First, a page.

The cat, who is kept strictly indoors, was suffering lethargy and fever. The veterinarian administered subcutaneous fluids, a long-lasting injectable antibiotic called Convenia, and a non-steroidal anti-inflammatory drug called meloxicam. Yvonne expressed disappointment; she had hoped that he would use a different antibiotic. The next day the cat seemed worse. His temperature was 105 degrees Fahrenheit, and he was vomiting. He was extremely lethargic and was eating and drinking nearly nothing. Yvonne expressed concern that Convenia may have caused the vomiting.
The problems started about a week after the cat was scratched near his eye by a new kitten, who had been in the house for eight weeks. There had been no contact between the cat and the kitten for the first month, and since that time she only allowed supervised play. Yvonne was very worried and wondered whether I had any thoughts on the matter, and especially on the use of Convenia.
Indeed I do. There is a name for the condition suffered by Yvonne’s cat: fever of unknown origin.
This name should not be confused with a diagnosis. A diagnosis is a definitive determination of a disease process. Fever of unknown origin is merely a description of a problem: The cat is sick and has a fever, and the origin of it is unknown.
There are many possible causes of fever of unknown origin. Infection with bacteria or viruses can cause it. Infestation with certain parasites such as Toxoplasma gondii can trigger the condition. Inflammatory processes in the body can trigger fever and lethargy. Organic issues such as gastrointestinal obstruction may cause the condition. Often, the condition is linked to weird single-celled organisms such as T. gondii, Bartonella henselae, or Mycoplasma.
Fever of unknown origin is markedly more common in outdoor cats. This is because they are much more likely to get into fights (developing abscesses are the leading cause of fever of unknown origin). They also are much more likely to be exposed to bacteria, viruses, and parasitic organisms that can cause the syndrome.
However, the condition can occur in indoor cats as well. Inflammatory processes, intestinal obstruction, and many other causes of the condition do not require exposure to pathogens.
Of course, the cat in question did have a possible source of infection: the new kitten. And, although it is not absolutely certain, there is a high chance that the new kitten was the source of a pathogen that caused the older cat’s symptoms. In this case I am highly suspicious of one of those weird single-celled organisms — kittens carry those things in droves.
Now, what about the treatment of the cat in question? I would probably have treated it differently than described, but I’m also in no place to judge the treatments that were implemented.
When I see cats in this type of situation I generally recommend inpatient care (hospitalization) for intravenous fluids, antibiotics, and careful observation. I recommend a battery of blood and urine tests as well as radiographs (X-rays) to try to determine the cause of the fever.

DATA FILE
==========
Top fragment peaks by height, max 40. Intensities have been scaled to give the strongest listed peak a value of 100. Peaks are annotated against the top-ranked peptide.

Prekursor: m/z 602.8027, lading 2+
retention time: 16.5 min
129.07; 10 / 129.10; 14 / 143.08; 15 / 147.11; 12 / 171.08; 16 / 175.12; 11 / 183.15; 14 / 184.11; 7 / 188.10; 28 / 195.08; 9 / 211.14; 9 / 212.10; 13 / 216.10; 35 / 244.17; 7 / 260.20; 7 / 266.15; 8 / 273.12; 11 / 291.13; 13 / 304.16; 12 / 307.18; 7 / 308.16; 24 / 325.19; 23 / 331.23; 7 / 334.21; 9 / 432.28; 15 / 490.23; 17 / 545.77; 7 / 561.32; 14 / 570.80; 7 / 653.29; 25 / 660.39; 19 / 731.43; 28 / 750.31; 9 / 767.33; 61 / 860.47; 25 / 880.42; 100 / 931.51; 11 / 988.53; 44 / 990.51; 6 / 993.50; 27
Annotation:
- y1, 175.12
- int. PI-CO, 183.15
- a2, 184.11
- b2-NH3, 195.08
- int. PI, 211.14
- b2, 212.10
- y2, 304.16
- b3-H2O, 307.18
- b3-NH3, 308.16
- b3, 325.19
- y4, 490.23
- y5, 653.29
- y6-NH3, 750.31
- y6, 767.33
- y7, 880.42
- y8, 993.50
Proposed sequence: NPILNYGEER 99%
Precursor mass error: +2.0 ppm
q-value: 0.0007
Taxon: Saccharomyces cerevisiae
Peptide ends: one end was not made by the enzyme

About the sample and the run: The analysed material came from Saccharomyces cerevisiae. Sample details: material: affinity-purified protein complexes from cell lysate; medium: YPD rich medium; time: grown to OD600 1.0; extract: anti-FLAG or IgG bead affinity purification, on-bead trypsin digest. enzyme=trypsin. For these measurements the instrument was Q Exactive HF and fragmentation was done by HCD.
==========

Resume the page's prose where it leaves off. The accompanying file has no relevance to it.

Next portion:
The general-purpose antibiotic Convenia has been available for several years. It is given once as an injection and lasts for about a week. It represents a great step forward for cats who refuse to take oral medications. However, I don’t generally recommend it as a first-choice antibiotic for cats who accept oral medications, since once Convenia has been administered it’s there for a week and it can’t be taken back. Convenia has a very good side effect profile (it rarely — which is not the same as never — causes vomiting), but very good is not the same as perfect. Also, when I suspect a weird single-celled organism my first choice antibiotic is one called doxycyline.
I also don’t generally reach for meloxicam right away in cases of fever of unknown origin. Meloxicam, like all NSAIDs, must be used cautiously in cats. It helps to bring down fevers in some instances, but the kidneys can be stressed by the drug, especially in dehydrated individuals who aren’t consuming adequate water.
Now, with all of that said, I have to be emphatic that I’m not criticizing the care provided by Yvonne’s vet. It’s very tempting to backseat drive in these situations, but it’s wrong to backseat drive in these situations.
First, it’s easy for me to say that something different should have been done after the initial treatment didn’t work. I have the benefit of hindsight. I know that the treatment didn’t work, which makes it easy for me to poke holes in it. If the treatment had worked, I never would have heard from Yvonne — for all I know the other vet has treated 10,000 cats in this fashion and this is his or her first treatment failure.
Also, for all I know the treatment option that was elected in the end was not the other vet’s first choice. Hospitalization and diagnostic testing can get expensive fast. Many people are very reluctant to keep their cats in the hospital. Clients often decline my recommendations for the treatment of fever of unknown origin. In these cases, I generally administer subcutaneous fluids and antibiotics — and if the owners state that they can’t give oral antibiotics, I usually administer Convenia because it’s far better than nothing. However, I advise these clients that if the treatment doesn’t work, then more aggressive care is strongly indicated.
And that is the case for Yvonne’s cat. Conservative care has failed, and the cat is still showing significant symptoms. He needs further care and treatment.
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